I’d like to talk about sin for a minute.
And I’d like to do it in a completely non-judgemental manner.
Now, I know what you may be thinking: minister writes about sin and isn’t judging? Is that even possible? I hope so.
Still, in the church’s defence, we kind of invented it. Not all the sinning – we’ve all had a creative hand in that through the years – but in the concept.
We use the word “sin” in a pretty generic way these days. It tends to mean anything anyone considers wrong, especially morally or ethically wrong. And we usually use it when describing something we have judged to be so.
But that’s not what sin really means. The Oxford Dictionary of the Christian Church says that sin is “the purposeful disobedience of a creature to the known will of God.” So sin is a theological concept – it is fundamentally about our relationship with God. Sin distances us from God and the life God intends for us.
That pretty much covers anything, doesn’t it? Yes it does, but here’s where it’s different to a moral or ethical right or wrong: sin is God-centred, not human-centred. Hmm, that sounds funny doesn’t it? “Sin is God-centred.” Let me come back to that in a minute.
The problem, of course, is discerning what is God’s will. The bible is a good place to start, because it gives us two helpful perspectives. First, the word we translate as “sin” in the bible literally means “to miss the mark.” In other words, if our goal is to be close to God, to have a relationship with God, sin is the stuff that knocks us off course or sends us in another direction. Second, the other word we us with sin is “transgression.” That’s when we “cross the line” – violate a law or a commandment. There are many laws in the books of Deuteronomy and Leviticus (some of them are, um … interesting, too) and there are the Ten Commandments, fundamental guidelines for living. And there is the “Great Commandment” in Christian scripture: to love God with all my heart and soul and my neighbour as myself.
Our interpretation of those laws and commandments changes over time. I know that stoning your neighbour for working on the Sabbath certainly has, for example. (Although, you may feel like you want to if they’re running a chain saw at 6 am when you’re sleeping in.) But that doesn’t mean that the concept of respect for justice and for what is right should change. Nor does the concept that right relationship with God and each other and the world – to “love” as Jesus taught – should be our goal in living. In her book Amazing Grace: A Vocabulary of Faith, Kathleen Norris writes that “I can find all too many ways in which I transgress regularly against the great commandment, to love God with all my heart and soul, and my neighbour as myself. On a daily basis, I fail to keep the balance that this commandment requires of me: that I love and care for myself, but not so well that I become incapable of loving and serving others; and that I remember to praise God as the author of life itself, but not so blindly that I lose sight of the down-to-earth dimensions of my everyday relationships and commitments.” But we always need to continue to try.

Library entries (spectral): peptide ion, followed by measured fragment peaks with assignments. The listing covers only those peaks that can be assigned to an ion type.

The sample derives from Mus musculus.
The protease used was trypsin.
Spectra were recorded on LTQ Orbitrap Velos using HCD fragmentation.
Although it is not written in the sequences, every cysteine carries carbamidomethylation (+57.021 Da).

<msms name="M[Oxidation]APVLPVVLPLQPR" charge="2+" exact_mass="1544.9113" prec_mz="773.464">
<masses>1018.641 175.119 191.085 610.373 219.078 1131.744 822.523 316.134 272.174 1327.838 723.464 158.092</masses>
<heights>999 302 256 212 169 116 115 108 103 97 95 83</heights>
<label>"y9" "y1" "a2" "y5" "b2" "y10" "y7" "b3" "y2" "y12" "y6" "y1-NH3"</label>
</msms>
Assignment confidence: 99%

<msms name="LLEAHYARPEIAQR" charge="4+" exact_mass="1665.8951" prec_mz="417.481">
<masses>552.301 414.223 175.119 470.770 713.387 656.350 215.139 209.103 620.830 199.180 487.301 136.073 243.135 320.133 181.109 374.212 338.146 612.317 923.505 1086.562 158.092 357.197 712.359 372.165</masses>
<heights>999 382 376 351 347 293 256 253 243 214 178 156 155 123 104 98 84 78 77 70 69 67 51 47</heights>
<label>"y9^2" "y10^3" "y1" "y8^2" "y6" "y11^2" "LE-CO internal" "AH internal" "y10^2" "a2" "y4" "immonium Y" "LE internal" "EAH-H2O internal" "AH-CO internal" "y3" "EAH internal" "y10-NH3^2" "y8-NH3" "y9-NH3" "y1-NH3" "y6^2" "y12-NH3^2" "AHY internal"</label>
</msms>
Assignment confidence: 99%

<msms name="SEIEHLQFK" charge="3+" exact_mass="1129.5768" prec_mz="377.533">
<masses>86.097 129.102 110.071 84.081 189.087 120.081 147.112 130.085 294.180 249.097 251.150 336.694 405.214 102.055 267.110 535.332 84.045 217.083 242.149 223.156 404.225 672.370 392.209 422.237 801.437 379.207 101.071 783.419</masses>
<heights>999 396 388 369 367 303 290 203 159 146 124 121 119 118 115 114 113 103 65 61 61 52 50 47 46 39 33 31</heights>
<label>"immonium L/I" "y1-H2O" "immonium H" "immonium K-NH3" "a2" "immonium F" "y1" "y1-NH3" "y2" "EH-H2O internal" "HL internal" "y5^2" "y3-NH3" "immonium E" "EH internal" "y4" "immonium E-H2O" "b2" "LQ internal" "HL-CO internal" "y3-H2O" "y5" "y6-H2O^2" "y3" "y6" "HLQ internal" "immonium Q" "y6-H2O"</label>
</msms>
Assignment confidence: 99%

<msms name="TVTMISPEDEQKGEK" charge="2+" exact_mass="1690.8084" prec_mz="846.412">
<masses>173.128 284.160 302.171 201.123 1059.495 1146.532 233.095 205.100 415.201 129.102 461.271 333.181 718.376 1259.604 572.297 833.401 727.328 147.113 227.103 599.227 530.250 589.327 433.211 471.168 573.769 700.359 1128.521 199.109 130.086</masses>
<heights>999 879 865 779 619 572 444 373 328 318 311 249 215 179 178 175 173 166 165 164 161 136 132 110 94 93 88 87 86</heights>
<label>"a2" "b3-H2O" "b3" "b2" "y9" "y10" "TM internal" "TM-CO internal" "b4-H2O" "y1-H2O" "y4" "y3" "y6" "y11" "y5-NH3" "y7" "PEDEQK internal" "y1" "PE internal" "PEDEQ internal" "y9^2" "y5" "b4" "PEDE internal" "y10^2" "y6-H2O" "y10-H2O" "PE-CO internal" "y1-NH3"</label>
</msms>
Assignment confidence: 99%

Which brings me back to that phrase above that sounded funny, “sin is God-centred.” I think it seems odd to me because sin is the antithesis of a God-centred life, the thing that drives us away from God. So what draws us to God. Salvation? Redemption? Fancy terms, but I think they’re only the process of returning to God after sin. The opposite of sin? I think it’s love, love as God loves us and as Jesus showed us.